New Dental Unit Waterline Guidance from the FDA

New Dental Unit Waterline Guidance from the FDA

Dental Unit waterlines, which are narrow tubes that connect water to dental instruments (e.g. air/water syringe, dental handpiece, ultrasonic scaler), have long been a topic of discussion and concern.  The formation of biofilm is not uncommon in dental unit waterlines due to the presence of long narrow-bore tubing, inconsistent flow rates, and the potential for retraction of oral fluids.  Biofilms are a colony of  microorganisms (e.g. bacteria, fungi, or a mixture of organisms), organic, and inorganic material that stick to a surface, such as living tissue, indwelling medical devices, or plastic.

 The organisms in the biofilm work together and help to protect each other. The organisms on the outer part of the biofilm may be killed by disinfectant, but the organisms further inside the biofilm will continue to survive.  Dental unit waterlines, just by their very nature, are perfect environments for the formation of biofilm.

Healthcare-associated infections related to dental unit waterlines have occurred in the recent past. A 2015 outbreak in Georgia in which 20 children that had undergone a pulpotomy (baby root canal) developed an infection with Mycobacterium abscessus, a rapidly growing multi-drug resistant non-tuberculous type of Mycobacterium.  

This organism is found everywhere in the environment in water, dust, and soil. All of the children involved in the Georgia outbreak required hospitalization with 17 patients requiring surgical excision and 10 receiving outpatient intravenous antibiotics.  The source of the infection was traced to dental unit waterlines at the pediatric dental practice.  The Centers for Disease Control and Prevention investigation concluded:

“This outbreak was caused by contaminated water used during pulpotomies, which introduced M. abscessus into the chamber of the tooth during irrigation and drilling.”

A 2016 outbreak of Mycobacterium abscessus (M. abscessus) among children that received pulpotomies at an oral surgery clinic in California brought this issue to the forefront once again.  This outbreak, which affected 73 children, was similarly traced to improper disinfection of dental unit waterlines as well as not using sterile water for irrigation in surgical procedures.

The cost to the pediatric dental patients that acquired this infection was pretty severe: hospitalization, surgical removal of the infection, including removal of the jawbone in some cases, and prolonged antibiotic treatment.  Some patients may have lasting dental problems because of this healthcare-associated infection.

The Food and Drug Administration (FDA) recently published new guidance for dental unit waterlines, which mirrors the Centers for Disease Control and Prevention (CDC) and the American Dental Association (ADA) recommendations. The three organizations concur with the following practices:

  • Dental unit waterlines should be regularly disinfected to meet drinking water standards.  Check the unit manufacturer’s instructions (e.g. owner’s manual) for appropriate disinfectant and frequency.
  • Monitor the dental unit waterlines to ensure the water meets drinking water standards (<500 CFU/mL of heterotrophic water bacteria).  Check with the unit manufacturer’s instructions, the disinfectant manufacturer’s instructions and/or the Dental Board to determine frequency of monitoring. In-office monitoring kits are available as are kits from commercial water testing laboratories.  When using any water quality testing kit, follow the instructions precisely being sure not to inadvertently contaminate the testing materials since this will affect culture results.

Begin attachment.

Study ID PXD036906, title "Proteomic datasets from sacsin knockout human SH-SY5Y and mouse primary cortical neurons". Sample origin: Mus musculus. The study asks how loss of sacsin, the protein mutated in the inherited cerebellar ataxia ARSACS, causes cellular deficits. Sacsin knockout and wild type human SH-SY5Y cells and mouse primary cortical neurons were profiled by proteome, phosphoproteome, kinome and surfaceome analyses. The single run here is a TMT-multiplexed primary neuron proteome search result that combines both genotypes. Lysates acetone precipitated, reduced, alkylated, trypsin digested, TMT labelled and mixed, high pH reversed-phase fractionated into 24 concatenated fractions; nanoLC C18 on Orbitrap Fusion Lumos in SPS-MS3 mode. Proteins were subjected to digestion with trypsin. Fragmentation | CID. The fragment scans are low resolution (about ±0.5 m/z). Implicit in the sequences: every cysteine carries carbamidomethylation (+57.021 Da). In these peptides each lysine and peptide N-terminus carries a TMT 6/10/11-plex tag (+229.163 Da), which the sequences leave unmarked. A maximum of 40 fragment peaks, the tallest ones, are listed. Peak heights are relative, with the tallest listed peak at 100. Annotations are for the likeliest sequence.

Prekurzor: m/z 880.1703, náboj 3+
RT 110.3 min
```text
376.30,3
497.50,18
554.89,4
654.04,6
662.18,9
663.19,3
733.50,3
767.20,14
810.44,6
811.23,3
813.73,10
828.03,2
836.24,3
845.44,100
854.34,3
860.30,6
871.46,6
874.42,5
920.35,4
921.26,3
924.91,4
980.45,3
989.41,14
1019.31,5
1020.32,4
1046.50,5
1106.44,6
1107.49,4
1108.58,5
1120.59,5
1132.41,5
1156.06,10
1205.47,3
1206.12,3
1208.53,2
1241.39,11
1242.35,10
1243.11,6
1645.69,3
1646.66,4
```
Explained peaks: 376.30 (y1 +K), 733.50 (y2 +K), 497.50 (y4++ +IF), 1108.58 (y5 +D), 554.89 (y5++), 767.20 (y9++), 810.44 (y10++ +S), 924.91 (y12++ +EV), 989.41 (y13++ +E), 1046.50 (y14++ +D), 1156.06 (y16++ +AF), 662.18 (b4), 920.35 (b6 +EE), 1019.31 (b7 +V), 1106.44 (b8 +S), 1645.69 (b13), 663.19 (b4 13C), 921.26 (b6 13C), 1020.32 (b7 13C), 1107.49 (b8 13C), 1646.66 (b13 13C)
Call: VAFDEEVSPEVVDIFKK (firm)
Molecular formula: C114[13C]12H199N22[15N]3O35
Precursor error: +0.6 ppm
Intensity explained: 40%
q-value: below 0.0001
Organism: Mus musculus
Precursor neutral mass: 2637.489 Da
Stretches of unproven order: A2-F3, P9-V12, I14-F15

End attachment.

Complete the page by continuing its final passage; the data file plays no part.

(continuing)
• Develop policies for disinfecting and testing dental unit waterlines.
  • Ensure all staff that are responsible for disinfecting the lines and/or testing water quality have been trained and can demonstrate competency.
  • Discharge water and air for a minimum of 20 – 30 seconds after each patient, from any device connected to the dental water system that enters the patient’s mouth (e.g., handpieces, ultrasonic scalers, and air/water syringes). Flushing after every patient is recommended even with antiretraction valves.
  • For units using separate water reservoirs, purge the dental unit waterlines each night and whenever units are out of service to prevent stagnant water from settling within the waterlines.
  • Follow the dental unit manufacturer’s instructions for replacement or other actions to repair lines that are visibly contaminated or damaged as well as all periodic maintenance instructions.
  • The FDA recommends remaining alert to musty odors, clogged lines, cloudy or particulates in the water as signs of biofilm formation and to take appropriate action based on the unit and/or disinfectant manufacturer’s instructions.
  • For surgical procedures such as biopsy, periodontal surgery, apical surgery, implant surgery, and surgical extractions of teeth:
    • Use sterile water or sterile saline for irrigation or cooling
    • Use sterile delivery systems that are disposable (e.g. bulb syringes) or that can be sterilized after each patient.

The highlights of the FDA, CDC, and ADA recommendations have been discussed along with the rationale for the importance of proper care of dental units and dental unit waterlines.  For help with dental infection control concerns, contact Infection Control Results for assistance to keep your patients and staff safe. Services offered include an on-site assessment and education.